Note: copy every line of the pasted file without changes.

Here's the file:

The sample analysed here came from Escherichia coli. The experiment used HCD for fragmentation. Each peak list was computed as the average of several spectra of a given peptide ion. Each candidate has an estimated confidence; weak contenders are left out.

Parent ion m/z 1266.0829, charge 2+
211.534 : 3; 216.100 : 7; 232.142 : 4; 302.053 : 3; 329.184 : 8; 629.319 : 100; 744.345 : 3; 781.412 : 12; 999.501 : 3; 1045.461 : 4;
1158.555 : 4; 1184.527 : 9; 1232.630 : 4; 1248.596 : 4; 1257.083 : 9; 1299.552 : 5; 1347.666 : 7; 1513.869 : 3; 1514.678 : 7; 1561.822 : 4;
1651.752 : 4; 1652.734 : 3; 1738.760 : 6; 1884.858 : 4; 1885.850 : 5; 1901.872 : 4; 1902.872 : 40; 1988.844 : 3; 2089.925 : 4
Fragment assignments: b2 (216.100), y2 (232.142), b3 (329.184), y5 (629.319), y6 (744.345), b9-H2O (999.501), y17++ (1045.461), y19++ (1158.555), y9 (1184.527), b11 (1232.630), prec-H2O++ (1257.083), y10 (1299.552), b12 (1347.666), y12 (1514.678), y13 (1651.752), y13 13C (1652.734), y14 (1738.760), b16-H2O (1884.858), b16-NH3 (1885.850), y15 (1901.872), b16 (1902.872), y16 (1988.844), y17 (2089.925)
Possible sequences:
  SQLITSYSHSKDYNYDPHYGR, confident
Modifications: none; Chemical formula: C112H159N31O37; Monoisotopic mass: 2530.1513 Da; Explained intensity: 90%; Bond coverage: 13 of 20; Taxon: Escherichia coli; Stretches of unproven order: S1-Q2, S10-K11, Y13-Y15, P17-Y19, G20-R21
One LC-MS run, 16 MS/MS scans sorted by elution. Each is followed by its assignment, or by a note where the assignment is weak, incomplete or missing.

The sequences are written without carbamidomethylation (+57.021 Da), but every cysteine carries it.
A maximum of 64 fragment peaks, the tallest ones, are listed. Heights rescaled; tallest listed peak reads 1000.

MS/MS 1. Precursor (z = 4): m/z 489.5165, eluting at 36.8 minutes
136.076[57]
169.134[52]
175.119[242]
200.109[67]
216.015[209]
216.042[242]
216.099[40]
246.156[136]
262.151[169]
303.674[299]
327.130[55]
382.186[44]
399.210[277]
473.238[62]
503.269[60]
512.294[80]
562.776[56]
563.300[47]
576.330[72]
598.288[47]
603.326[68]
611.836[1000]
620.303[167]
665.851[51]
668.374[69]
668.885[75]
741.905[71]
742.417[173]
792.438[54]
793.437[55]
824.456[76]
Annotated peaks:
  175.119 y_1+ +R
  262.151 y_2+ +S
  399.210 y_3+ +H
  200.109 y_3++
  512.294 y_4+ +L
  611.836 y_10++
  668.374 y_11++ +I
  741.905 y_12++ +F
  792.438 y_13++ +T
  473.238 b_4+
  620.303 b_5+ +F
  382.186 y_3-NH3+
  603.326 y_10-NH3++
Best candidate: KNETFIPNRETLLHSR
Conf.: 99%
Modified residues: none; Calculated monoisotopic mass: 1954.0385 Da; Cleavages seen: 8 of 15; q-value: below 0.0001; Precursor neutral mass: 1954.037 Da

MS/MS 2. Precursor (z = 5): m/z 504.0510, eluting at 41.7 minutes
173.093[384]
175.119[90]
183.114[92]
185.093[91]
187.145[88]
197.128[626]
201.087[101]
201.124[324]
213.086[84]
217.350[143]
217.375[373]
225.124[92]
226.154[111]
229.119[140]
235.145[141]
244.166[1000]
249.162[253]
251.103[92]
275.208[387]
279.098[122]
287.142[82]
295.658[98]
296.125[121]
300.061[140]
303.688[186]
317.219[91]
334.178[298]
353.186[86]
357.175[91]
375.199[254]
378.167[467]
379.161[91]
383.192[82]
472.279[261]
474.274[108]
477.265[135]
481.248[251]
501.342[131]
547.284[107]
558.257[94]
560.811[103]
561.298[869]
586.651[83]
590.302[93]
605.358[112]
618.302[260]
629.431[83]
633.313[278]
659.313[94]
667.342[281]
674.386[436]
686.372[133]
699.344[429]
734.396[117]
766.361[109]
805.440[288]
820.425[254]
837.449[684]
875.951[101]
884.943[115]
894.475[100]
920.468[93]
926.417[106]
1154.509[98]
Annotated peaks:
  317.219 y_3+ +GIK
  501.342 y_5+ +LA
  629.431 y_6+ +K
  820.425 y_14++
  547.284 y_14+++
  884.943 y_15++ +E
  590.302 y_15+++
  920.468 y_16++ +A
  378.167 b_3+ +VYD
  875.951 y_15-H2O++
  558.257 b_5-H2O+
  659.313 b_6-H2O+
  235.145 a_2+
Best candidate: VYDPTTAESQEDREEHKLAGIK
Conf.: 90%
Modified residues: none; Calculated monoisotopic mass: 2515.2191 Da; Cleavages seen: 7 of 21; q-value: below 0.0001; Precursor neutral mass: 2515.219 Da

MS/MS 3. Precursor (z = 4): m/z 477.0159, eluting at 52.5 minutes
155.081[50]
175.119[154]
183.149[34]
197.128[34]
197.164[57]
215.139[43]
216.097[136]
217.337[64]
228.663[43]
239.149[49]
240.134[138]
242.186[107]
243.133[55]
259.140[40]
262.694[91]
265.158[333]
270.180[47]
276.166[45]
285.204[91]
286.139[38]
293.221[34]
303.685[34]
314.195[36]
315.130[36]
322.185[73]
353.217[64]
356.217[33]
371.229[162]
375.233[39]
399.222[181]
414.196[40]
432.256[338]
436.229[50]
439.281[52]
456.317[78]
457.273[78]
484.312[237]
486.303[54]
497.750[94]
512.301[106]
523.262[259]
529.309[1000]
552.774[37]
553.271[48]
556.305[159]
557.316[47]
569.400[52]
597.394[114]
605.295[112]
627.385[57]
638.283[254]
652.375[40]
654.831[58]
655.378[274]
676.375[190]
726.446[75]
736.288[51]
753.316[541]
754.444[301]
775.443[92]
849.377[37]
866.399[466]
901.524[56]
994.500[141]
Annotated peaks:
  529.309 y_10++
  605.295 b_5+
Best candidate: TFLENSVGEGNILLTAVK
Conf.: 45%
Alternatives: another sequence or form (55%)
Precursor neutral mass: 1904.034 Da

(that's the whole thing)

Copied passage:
The sample analysed here came from Escherichia coli. The experiment used HCD for fragmentation. Each peak list was computed as the average of several spectra of a given peptide ion. Each candidate has an estimated confidence; weak contenders are left out.

Parent ion m/z 1266.0829, charge 2+
211.534 : 3; 216.100 : 7; 232.142 : 4; 302.053 : 3; 329.184 : 8; 629.319 : 100; 744.345 : 3; 781.412 : 12; 999.501 : 3; 1045.461 : 4;
1158.555 : 4; 1184.527 : 9; 1232.630 : 4; 1248.596 : 4; 1257.083 : 9; 1299.552 : 5; 1347.666 : 7; 1513.869 : 3; 1514.678 : 7; 1561.822 : 4;
1651.752 : 4; 1652.734 : 3; 1738.760 : 6; 1884.858 : 4; 1885.850 : 5; 1901.872 : 4; 1902.872 : 40; 1988.844 : 3; 2089.925 : 4
Fragment assignments: b2 (216.100), y2 (232.142), b3 (329.184), y5 (629.319), y6 (744.345), b9-H2O (999.501), y17++ (1045.461), y19++ (1158.555), y9 (1184.527), b11 (1232.630), prec-H2O++ (1257.083), y10 (1299.552), b12 (1347.666), y12 (1514.678), y13 (1651.752), y13 13C (1652.734), y14 (1738.760), b16-H2O (1884.858), b16-NH3 (1885.850), y15 (1901.872), b16 (1902.872), y16 (1988.844), y17 (2089.925)
Possible sequences:
  SQLITSYSHSKDYNYDPHYGR, confident
Modifications: none; Chemical formula: C112H159N31O37; Monoisotopic mass: 2530.1513 Da; Explained intensity: 90%; Bond coverage: 13 of 20; Taxon: Escherichia coli; Stretches of unproven order: S1-Q2, S10-K11, Y13-Y15, P17-Y19, G20-R21
One LC-MS run, 16 MS/MS scans sorted by elution. Each is followed by its assignment, or by a note where the assignment is weak, incomplete or missing.

The sequences are written without carbamidomethylation (+57.021 Da), but every cysteine carries it.
A maximum of 64 fragment peaks, the tallest ones, are listed. Heights rescaled; tallest listed peak reads 1000.

MS/MS 1. Precursor (z = 4): m/z 489.5165, eluting at 36.8 minutes
136.076[57]
169.134[52]
175.119[242]
200.109[67]
216.015[209]
216.042[242]
216.099[40]
246.156[136]
262.151[169]
303.674[299]
327.130[55]
382.186[44]
399.210[277]
473.238[62]
503.269[60]
512.294[80]
562.776[56]
563.300[47]
576.330[72]
598.288[47]
603.326[68]
611.836[1000]
620.303[167]
665.851[51]
668.374[69]
668.885[75]
741.905[71]
742.417[173]
792.438[54]
793.437[55]
824.456[76]
Annotated peaks:
  175.119 y_1+ +R
  262.151 y_2+ +S
  399.210 y_3+ +H
  200.109 y_3++
  512.294 y_4+ +L
  611.836 y_10++
  668.374 y_11++ +I
  741.905 y_12++ +F
  792.438 y_13++ +T
  473.238 b_4+
  620.303 b_5+ +F
  382.186 y_3-NH3+
  603.326 y_10-NH3++
Best candidate: KNETFIPNRETLLHSR
Conf.: 99%
Modified residues: none; Calculated monoisotopic mass: 1954.0385 Da; Cleavages seen: 8 of 15; q-value: below 0.0001; Precursor neutral mass: 1954.037 Da

MS/MS 2. Precursor (z = 5): m/z 504.0510, eluting at 41.7 minutes
173.093[384]
175.119[90]
183.114[92]
185.093[91]
187.145[88]
197.128[626]
201.087[101]
201.124[324]
213.086[84]
217.350[143]
217.375[373]
225.124[92]
226.154[111]
229.119[140]
235.145[141]
244.166[1000]
249.162[253]
251.103[92]
275.208[387]
279.098[122]
287.142[82]
295.658[98]
296.125[121]
300.061[140]
303.688[186]
317.219[91]
334.178[298]
353.186[86]
357.175[91]
375.199[254]
378.167[467]
379.161[91]
383.192[82]
472.279[261]
474.274[108]
477.265[135]
481.248[251]
501.342[131]
547.284[107]
558.257[94]
560.811[103]
561.298[869]
586.651[83]
590.302[93]
605.358[112]
618.302[260]
629.431[83]
633.313[278]
659.313[94]
667.342[281]
674.386[436]
686.372[133]
699.344[429]
734.396[117]
766.361[109]
805.440[288]
820.425[254]
837.449[684]
875.951[101]
884.943[115]
894.475[100]
920.468[93]
926.417[106]
1154.509[98]
Annotated peaks:
  317.219 y_3+ +GIK
  501.342 y_5+ +LA
  629.431 y_6+ +K
  820.425 y_14++
  547.284 y_14+++
  884.943 y_15++ +E
  590.302 y_15+++
  920.468 y_16++ +A
  378.167 b_3+ +VYD
  875.951 y_15-H2O++
  558.257 b_5-H2O+
  659.313 b_6-H2O+
  235.145 a_2+
Best candidate: VYDPTTAESQEDREEHKLAGIK
Conf.: 90%
Modified residues: none; Calculated monoisotopic mass: 2515.2191 Da; Cleavages seen: 7 of 21; q-value: below 0.0001; Precursor neutral mass: 2515.219 Da

MS/MS 3. Precursor (z = 4): m/z 477.0159, eluting at 52.5 minutes
155.081[50]
175.119[154]
183.149[34]
197.128[34]
197.164[57]
215.139[43]
216.097[136]
217.337[64]
228.663[43]
239.149[49]
240.134[138]
242.186[107]
243.133[55]
259.140[40]
262.694[91]
265.158[333]
270.180[47]
276.166[45]
285.204[91]
286.139[38]
293.221[34]
303.685[34]
314.195[36]
315.130[36]
322.185[73]
353.217[64]
356.217[33]
371.229[162]
375.233[39]
399.222[181]
414.196[40]
432.256[338]
436.229[50]
439.281[52]
456.317[78]
457.273[78]
484.312[237]
486.303[54]
497.750[94]
512.301[106]
523.262[259]
529.309[1000]
552.774[37]
553.271[48]
556.305[159]
557.316[47]
569.400[52]
597.394[114]
605.295[112]
627.385[57]
638.283[254]
652.375[40]
654.831[58]
655.378[274]
676.375[190]
726.446[75]
736.288[51]
753.316[541]
754.444[301]
775.443[92]
849.377[37]
866.399[466]
901.524[56]
994.500[141]
Annotated peaks:
  529.309 y_10++
  605.295 b_5+
Best candidate: TFLENSVGEGNILLTAVK
Conf.: 45%
Alternatives: another sequence or form (55%)
Precursor neutral mass: 1904.034 Da